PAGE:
In an article recently published in the journal Desalination, researchers discussed the development of a graphene-based woven filter membrane with exceptional strength and efficiency for water desalination.
Study: Graphene-based woven filter membrane with excellent strength and efficiency for water desalination. Image Credit: Jose Manuel Macias/Shutterstock.com
With the rising demand for freshwater, saltwater desalination has emerged as a significant method of obtaining it in recent years. Reverse osmosis (RO) is currently the most widely used method and has the lowest cost. The filter membrane at the heart of the RO process, on the other hand, is still made of thin-film composite (TFC) membranes from 40 years ago. As a result, the preparation of filtration membranes with improved selectivity and permeability is the long-term goal in this research area to improve seawater desalination efficiency.
Membrane scaling, fouling, and deterioration are the most common serious limitations of these membranes. The preparation of thin-film nanocomposite (TFNC) membranes incorporating nanoparticles presents a significant possibility in the desalination sector in terms of experiments.
Since nanoporous graphene (NPGs) have substantially higher permeability than currently available RO membrane materials, there has been a lot of interest in utilizing graphene and graphene oxide to produce filter membranes. The porosity of NPGs, on the other hand, reduces the mechanical qualities and desalination efficiency significantly. Researchers have recently used simulation calculations to duplicate the weaving method to weave graphene and carbon nanotubes into new materials, which are considered good candidate materials in the aerospace area due to their great strength, toughness, and mobility.
About the Study
In this study, the authors discussed the weaving of graphene strips into filter membranes (GWFMs), which could dramatically improve mechanical properties. Molecular dynamics (MD) simulation was used to calculate flow rate, water flux, mechanical properties, and salt rejection of GWFMs. GWFMs were used in two nanopore sizes: 0.8 nm and 0.6 nm.
The team used MD simulation to assess the desalination potential of graphene-based woven filter membranes. The GWFMs' appropriate nanopore size was first screened, and then their water flux, water flow parameters, mechanical properties, and desalination performance were thoroughly examined.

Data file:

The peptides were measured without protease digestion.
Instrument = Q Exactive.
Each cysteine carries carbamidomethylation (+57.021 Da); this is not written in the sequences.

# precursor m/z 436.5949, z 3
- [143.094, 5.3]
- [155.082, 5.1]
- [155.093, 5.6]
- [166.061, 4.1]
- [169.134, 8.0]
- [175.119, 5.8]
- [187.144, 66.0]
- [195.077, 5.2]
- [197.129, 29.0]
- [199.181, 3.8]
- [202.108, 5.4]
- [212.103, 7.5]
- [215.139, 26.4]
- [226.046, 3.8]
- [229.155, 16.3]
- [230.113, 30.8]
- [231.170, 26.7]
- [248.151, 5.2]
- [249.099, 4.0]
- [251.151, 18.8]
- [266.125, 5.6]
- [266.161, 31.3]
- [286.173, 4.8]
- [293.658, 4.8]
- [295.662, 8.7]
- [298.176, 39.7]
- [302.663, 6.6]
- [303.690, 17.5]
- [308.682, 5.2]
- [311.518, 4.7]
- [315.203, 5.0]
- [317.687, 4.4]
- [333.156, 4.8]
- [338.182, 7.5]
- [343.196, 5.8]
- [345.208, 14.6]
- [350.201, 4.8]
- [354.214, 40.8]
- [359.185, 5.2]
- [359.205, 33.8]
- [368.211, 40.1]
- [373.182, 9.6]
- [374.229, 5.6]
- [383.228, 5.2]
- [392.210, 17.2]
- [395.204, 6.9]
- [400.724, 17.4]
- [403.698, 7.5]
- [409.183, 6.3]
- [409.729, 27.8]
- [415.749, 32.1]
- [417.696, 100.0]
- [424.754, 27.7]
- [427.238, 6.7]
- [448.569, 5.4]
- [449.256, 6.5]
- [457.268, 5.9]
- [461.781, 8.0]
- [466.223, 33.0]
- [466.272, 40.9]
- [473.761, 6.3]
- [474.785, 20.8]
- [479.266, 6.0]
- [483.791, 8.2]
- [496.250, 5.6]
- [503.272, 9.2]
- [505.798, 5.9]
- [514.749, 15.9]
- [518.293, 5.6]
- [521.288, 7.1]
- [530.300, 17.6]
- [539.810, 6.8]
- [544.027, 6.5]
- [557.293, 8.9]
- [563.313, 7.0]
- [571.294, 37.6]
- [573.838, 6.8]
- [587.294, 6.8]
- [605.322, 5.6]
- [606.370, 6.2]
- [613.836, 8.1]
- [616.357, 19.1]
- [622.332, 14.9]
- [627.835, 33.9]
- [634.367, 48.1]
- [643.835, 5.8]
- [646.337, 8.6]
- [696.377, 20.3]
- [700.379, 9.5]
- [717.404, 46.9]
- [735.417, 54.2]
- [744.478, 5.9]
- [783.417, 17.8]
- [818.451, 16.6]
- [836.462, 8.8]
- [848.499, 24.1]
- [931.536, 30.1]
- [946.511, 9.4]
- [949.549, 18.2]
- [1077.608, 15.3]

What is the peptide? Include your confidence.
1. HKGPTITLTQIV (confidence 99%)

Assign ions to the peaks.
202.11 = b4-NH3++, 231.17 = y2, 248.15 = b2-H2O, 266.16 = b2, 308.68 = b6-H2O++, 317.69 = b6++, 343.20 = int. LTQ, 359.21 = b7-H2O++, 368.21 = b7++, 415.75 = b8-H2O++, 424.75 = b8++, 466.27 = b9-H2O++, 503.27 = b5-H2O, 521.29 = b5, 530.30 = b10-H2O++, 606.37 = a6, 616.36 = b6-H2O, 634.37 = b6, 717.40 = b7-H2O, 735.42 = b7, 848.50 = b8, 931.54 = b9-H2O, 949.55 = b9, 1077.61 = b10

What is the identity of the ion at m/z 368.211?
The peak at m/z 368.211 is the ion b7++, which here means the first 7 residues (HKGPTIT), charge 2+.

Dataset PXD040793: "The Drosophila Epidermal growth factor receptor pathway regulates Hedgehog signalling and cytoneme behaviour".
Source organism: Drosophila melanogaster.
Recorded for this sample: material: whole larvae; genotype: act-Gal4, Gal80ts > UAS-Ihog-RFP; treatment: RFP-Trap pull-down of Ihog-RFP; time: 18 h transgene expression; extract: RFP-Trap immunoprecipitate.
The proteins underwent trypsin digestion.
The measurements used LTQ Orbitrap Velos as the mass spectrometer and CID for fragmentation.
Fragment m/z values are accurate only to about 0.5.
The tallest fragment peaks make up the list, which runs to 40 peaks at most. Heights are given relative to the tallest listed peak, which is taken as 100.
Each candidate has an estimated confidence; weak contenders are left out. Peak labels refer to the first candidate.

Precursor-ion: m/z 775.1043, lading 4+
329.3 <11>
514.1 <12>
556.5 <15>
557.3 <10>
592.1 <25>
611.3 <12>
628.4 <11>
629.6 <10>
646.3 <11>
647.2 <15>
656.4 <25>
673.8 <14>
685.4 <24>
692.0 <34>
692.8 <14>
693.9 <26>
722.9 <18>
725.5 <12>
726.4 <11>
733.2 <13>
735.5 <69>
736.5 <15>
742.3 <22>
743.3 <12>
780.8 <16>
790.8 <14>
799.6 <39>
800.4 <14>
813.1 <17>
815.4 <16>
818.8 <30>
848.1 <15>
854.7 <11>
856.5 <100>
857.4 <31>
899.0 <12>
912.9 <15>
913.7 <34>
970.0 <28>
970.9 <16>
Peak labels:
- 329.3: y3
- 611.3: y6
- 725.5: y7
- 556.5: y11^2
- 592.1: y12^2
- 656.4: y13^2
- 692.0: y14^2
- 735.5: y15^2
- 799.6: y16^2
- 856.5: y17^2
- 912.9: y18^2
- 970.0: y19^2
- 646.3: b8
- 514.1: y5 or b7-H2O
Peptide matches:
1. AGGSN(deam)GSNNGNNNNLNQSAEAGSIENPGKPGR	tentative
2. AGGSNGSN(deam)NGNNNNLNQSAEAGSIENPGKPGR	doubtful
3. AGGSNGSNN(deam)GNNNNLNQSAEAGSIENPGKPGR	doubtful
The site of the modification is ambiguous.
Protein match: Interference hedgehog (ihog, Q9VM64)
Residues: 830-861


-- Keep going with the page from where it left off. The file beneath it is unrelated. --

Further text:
The researchers used the woven density to control the size of the nanopore in GWFMs. The mechanical properties and water flux of GWFMs under different pressures were computed and examined extensively using MD simulation, and the free energy barriers of Cl-, Na+, and H2O passing through GWFMs were also evaluated to analyze the performance of salt rejection of GWFMs.
GWFM-0.8 nm and GWFM-0.6 nm had ultimate stresses of 42.29 GPa and 47.87 GPa, respectively, with ultimate strains of 27.07% and 28.46%. With a fracture strength of roughly 66.9 MPa, GWFMs had nearly 1000 times the tensile strength of current reverse osmosis (RO) membranes. Furthermore, NPGs with porosities of 79.9% and 23.6% had tensile strengths of 34 GPa and 8 GPa, respectively.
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Even at a high pressure of 500 MPa, the GWFM-0.6nm could maintain nearly 100% salt rejection efficiency. GWFM-0.8nm and GWFM0.6nm had water fluxes of 39.22 ± 2.50 L cm-2 day-1 MPa-1 and 18.53 ± 0.99 L cm-2 day-1 MPa-1, respectively. During the simulation time, the salt rejection effectiveness of GWFM-0.8nm and GWFM-0.6nm under 500 MPa was 86.67% and 100%, respectively.
GWFM-0.6nm could endure maximum stress of roughly 48.87 GPa. Water molecules could readily flow through the nanopores of GWFM-0.6nm since the difference between their free energy barrier and Na+/Cl-, when they were passed through the nanopores of GWFM-0.6nm could exceed 35 kBT, but salt ions could not pass through the GWFM0.6nm under the precision of MD simulation. The difference in the free energy barrier between water molecules and Na+/Cl- could reach 35 kBT in the case of GWFM-0.6nm, which ensured nearly 100% desalination efficiency at constant pressure from 10 MPa to 500 MPa during the simulation period, according to the free energy profiles of H2O and ions which traveled through GWFMs.
GWFM-0.6nm and GWFM-0.8nm had tensile strengths of 48.87 GPa and 42.29 GPa, and water fluxes of 18.53 ± 0.99 L cm-2 day-1 MPa-1 and 39.22 ± 2.50 L cm-2 day-1 MPa-1, respectively, which were three orders of magnitude higher than existing commercial RO membranes.
In conclusion, this study elucidated the weaving of graphene strips into filler membranes. It was demonstrated that GWFMs have outstanding filtering performance and mechanical qualities.
The authors emphasized that this work will not only pave the way for future research in the design of better membranes for the desalination of seawater using the nano-woven technique, but it will also lay the groundwork for future research in the design of suitable membranes for the desalination of seawater using the nano-woven technique.
They also mentioned that the findings of this study give a broad foundation for leveraging nano-woven technology to build desalination membranes with high water flux and tensile strength.
Liu, T., Lyv, J., Xu, Y., et al. Graphene-based woven filter membrane with excellent strength and efficiency for water desalination. Desalination 533 115775 (2022). https://www.sciencedirect.com/science/article/abs/pii/S0011916422002302